Book Review Death in Winter – Star Trek Part 2

Book Review Death in Winter – Star Trek Part 2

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A deadly plague is having a severe effect on their population and the Romulans are refusing to develop a cure in order to keep them in line. Watching over the Kevrata is, Sela, an old ‘friend’ of the Enterprise. A ruthless Romulan commander, Sela has little use for failure, weakness, or anything even remotely having to do with the Federation.

When Beverly arrives on the planet, she is betrayed by traitors and captured by Sela’s Centurions. Shot and in pain during her capture, Beverly is now the center of interest for Sela and a second Federation team sent to Kevratas to cure the plague.

The second team is led by Jean-Luc Picard and includes two of his former shipmates from the Stargazer. Their primary mission is to develop the cure for the plague, and then try and locate Beverly if at all possible. Even though Starfleet has written her off as missing-in-action, presumed dead, Picard is sure in his own mind that she is still alive.

His determination to find her weighs heavy on him and threatens the positive outcome they are looking for.

As two massive fleets arrange themselves for a major battle around Romulus, Picard finds his own battle with Sela and her Centurions since the traitor has once again offered up the Federation team to Sela.

With time slipping away to be able to accomplish any part of their mission, Picard and his team find themselves lost in the catacombs beneath a castle looking for the elusive underground. As they round a corner, green flashes begin fanning out towards them, indicating a Romulan trap and Picard knows this may be the end of the line. The mission might very well be over…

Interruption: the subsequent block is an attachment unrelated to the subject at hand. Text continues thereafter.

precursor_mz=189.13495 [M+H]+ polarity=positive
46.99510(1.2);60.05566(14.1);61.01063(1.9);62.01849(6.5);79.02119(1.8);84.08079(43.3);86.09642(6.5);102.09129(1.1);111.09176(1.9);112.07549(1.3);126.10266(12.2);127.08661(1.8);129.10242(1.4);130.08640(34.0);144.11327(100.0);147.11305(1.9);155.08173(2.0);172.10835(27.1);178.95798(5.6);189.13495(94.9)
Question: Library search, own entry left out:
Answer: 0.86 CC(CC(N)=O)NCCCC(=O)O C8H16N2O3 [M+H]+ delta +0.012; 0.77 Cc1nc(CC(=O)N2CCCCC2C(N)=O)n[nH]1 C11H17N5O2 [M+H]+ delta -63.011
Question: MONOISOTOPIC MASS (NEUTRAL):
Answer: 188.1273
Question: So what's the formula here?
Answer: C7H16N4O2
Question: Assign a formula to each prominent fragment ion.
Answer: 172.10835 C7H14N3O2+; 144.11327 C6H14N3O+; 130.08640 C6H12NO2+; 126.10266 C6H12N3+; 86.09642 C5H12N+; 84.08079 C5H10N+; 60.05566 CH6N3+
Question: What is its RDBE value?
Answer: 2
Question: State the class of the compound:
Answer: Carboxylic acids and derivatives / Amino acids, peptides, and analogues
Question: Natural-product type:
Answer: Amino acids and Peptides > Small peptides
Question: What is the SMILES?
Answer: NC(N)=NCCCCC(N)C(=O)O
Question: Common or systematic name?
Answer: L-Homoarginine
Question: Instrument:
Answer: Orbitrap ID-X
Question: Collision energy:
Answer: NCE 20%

After only a few pages of story, it was clear that the author does not seem to spend a lot of time on character or storyline development since the characters appear matter-of-factly as it progresses. The novel relies heavily on the prior knowledge that the reader will have obtained by either watching the series, movies, or reading other novels by more visionary authors.

There is no real feeling of compassion for any of the characters until the very end, when there is a double kiss when the two main protagonists are safely back at earth. But even that is only for a few short, non-descript sentences. Without being drawn into the storyline, the overall pace of the story is forced to drag along giving the whole project a mediocre feel.

Being a devotee of the Star Trek phenomena, it is hard to accept the weak presentation of an otherwise plausible storyline that could have been an exceptional addition if the author had been able to bring the characters, places, and events to life for the reader.